The Coalition Opposition has siezed upon the shortfall saying it is evidence that Government is recklessly flying by the seat of its pants economically.
'Considering the planned $43 billion expenditure on the NBN - and perhaps more - we call on the Treasurer to urgently submit the proposal to Treasury for a full costing,' a spokesman for Mr Robb told iTWire.
'We think this problem has been highlighted by the fact there is no real business plan for the proposal, no cost benefit analysis.
'It really illustrates that the whole thing has been cobbled together quite recklessly.'
The Government also targeted Prime Minister Gillard, claiming she is ignorant of the details concerning the structure of the NBN and its costings.
'Even today Julia Gillard was asked about specifics of the network in relation to how many households will be connected in the next term of the Gillard Government should they be elected and she had no idea,' the spokesman told iTWire.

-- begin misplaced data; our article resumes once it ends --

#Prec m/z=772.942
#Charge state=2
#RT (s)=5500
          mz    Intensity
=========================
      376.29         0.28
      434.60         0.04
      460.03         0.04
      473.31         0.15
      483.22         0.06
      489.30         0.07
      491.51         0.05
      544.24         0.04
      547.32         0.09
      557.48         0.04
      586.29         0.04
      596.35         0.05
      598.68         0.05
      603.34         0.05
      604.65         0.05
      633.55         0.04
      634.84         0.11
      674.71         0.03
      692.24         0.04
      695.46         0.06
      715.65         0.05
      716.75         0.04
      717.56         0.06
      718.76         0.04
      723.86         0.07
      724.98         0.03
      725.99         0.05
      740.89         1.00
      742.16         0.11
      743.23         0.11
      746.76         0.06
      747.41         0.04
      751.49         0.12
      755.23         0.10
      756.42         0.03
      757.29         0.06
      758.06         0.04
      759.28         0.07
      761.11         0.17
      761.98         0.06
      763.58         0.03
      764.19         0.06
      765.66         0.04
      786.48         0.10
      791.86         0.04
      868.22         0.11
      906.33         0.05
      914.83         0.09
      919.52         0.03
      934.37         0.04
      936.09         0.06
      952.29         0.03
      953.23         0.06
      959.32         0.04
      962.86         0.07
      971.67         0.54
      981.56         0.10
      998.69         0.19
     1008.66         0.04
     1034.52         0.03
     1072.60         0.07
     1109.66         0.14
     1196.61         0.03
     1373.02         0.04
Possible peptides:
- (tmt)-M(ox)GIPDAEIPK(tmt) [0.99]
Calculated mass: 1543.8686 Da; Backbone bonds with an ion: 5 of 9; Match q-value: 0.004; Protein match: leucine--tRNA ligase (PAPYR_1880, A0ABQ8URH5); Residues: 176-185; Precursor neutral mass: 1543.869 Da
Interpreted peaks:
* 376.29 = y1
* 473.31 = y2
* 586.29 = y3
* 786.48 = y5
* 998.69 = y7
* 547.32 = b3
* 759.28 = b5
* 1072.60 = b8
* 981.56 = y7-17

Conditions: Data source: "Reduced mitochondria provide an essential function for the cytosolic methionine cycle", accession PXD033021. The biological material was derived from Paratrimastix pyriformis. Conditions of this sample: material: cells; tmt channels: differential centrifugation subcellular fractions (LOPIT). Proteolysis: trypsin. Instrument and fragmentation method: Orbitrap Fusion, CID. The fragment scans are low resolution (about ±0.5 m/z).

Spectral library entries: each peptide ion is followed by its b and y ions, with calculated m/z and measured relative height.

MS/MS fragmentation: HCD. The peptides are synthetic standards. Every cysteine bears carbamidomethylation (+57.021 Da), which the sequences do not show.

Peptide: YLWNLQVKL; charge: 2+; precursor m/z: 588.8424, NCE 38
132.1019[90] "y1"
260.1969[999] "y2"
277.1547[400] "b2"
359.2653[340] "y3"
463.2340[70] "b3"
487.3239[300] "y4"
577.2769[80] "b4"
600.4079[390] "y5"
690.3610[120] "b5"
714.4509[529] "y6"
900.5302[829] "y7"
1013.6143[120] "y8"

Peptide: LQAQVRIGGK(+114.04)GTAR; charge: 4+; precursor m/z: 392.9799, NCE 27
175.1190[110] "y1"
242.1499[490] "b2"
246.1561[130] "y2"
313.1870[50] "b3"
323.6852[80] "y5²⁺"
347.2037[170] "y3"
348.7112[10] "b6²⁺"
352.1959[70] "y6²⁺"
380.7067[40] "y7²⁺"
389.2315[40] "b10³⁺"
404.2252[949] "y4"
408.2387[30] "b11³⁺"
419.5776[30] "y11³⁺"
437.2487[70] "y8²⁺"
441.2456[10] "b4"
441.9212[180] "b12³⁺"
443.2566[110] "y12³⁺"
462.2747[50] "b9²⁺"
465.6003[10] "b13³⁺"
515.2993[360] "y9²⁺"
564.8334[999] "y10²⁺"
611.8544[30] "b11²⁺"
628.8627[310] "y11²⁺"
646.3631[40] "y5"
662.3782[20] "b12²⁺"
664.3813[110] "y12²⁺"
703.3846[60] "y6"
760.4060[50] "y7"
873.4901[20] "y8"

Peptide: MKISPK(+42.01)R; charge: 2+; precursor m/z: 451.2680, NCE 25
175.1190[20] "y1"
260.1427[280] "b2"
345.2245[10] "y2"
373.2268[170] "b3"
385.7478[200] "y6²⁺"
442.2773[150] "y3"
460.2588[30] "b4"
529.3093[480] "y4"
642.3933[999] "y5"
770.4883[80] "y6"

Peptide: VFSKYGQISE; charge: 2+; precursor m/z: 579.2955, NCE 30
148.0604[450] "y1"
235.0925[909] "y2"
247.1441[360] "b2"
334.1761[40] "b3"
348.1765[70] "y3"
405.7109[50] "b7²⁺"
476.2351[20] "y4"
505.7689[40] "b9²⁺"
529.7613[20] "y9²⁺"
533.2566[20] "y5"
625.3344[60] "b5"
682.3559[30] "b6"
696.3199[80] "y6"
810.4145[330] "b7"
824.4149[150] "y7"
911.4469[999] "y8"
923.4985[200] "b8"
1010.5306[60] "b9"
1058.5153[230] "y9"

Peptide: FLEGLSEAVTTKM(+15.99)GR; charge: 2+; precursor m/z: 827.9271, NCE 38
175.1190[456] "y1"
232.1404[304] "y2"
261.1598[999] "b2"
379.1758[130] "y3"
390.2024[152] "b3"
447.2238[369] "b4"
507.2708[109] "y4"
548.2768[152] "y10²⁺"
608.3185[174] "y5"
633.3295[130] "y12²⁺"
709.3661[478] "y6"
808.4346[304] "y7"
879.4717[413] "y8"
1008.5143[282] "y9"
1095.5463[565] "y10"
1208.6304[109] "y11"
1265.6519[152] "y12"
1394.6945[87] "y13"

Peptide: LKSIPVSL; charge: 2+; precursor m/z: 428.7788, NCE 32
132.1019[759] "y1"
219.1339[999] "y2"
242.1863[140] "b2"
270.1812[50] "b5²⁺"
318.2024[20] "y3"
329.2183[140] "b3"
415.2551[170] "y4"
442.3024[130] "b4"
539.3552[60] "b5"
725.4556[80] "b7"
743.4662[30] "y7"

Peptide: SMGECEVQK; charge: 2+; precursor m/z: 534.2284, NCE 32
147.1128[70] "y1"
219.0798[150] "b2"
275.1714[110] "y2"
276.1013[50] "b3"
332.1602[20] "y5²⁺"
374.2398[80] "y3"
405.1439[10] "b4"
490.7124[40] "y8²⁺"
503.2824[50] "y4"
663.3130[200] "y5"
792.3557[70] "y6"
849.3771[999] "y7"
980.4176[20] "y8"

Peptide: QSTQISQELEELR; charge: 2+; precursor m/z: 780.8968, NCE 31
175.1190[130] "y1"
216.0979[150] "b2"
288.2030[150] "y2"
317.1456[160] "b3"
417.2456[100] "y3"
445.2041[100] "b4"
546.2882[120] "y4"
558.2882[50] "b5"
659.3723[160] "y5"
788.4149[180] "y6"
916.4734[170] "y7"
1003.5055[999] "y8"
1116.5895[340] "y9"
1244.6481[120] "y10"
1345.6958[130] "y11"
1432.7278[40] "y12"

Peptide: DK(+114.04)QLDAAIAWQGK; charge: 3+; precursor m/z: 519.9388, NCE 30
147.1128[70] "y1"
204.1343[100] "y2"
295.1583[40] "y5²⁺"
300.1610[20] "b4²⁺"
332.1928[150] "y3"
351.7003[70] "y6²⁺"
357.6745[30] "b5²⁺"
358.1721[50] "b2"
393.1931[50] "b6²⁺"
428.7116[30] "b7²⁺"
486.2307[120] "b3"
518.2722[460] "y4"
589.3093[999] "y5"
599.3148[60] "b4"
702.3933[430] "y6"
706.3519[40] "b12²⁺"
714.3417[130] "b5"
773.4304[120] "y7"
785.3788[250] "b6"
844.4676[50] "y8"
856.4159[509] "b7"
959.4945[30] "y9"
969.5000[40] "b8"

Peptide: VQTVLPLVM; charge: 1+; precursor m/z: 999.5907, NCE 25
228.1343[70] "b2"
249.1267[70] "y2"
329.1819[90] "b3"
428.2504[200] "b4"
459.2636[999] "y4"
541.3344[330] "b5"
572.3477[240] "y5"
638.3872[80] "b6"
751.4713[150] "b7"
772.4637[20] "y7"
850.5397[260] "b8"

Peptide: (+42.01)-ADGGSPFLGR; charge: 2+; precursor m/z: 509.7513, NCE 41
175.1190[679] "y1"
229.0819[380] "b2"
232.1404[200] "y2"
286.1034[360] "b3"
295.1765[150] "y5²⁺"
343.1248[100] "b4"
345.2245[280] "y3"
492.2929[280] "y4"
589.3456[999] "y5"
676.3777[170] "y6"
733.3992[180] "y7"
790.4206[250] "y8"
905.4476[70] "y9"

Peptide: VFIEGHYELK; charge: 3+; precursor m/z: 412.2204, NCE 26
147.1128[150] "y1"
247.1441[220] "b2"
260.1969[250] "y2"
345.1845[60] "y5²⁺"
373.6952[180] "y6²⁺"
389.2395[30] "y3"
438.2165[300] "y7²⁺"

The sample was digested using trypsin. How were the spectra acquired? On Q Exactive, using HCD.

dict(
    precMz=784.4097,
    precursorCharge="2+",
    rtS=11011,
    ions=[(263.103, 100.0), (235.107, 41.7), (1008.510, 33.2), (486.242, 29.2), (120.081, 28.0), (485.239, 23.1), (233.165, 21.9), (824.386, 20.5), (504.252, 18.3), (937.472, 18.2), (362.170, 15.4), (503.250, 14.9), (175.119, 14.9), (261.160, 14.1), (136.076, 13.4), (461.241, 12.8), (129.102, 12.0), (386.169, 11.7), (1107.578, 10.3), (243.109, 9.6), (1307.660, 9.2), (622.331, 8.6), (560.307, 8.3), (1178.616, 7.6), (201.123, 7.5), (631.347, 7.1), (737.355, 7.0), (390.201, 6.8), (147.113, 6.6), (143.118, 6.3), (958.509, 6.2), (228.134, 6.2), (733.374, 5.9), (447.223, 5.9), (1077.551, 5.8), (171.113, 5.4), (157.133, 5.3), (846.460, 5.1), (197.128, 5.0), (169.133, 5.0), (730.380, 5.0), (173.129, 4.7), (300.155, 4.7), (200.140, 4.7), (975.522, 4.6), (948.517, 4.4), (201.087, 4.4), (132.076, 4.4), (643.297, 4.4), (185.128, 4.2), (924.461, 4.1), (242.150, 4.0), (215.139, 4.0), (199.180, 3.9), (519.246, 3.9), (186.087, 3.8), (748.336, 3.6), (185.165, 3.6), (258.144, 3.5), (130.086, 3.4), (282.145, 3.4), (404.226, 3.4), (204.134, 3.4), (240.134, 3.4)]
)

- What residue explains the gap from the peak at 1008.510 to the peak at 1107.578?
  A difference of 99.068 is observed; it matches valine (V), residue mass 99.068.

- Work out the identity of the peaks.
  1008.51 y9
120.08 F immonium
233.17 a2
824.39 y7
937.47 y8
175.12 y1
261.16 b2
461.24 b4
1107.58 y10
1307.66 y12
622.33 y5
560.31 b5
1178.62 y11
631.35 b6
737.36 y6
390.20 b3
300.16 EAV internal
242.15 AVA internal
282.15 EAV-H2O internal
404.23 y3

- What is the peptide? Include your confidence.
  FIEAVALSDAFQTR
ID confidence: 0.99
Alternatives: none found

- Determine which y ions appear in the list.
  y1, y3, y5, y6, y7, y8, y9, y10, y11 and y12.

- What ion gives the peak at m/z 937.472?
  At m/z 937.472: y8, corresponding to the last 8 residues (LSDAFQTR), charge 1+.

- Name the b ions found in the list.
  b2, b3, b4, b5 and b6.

'She was asked about what customers would have to pay to access the service and she had no idea.
'Considering the expenditure and now the new doubt that has been raised about the Government's financing (of the NBN) it should be submitted for a full and thorough costing by Treasury which to this point in time the Government has refused to do.'
Responding to claims of the funding shortfall, representatives of the Labor Government today questioned the validity of the Parliamentary Library report and criticised the accuracy of its findings.
However, Mr Robb's office dismissed the criticisms and repeated the call for full Treasury analysis of the Government's NBN costings.
'We would expect the Parliamentary Library to do extremely thorough and accurate work,' Mr Robb's spokesman told iTWire.
'In this particular instance, they've done an admirable job in trying to piece together all the various financial pieces of the puzzle.
'The thing is that the Government has put so little information out there as to how the Government is going to pay for the thing, the Parliamentary Library has faced quite a difficult job in doing that.'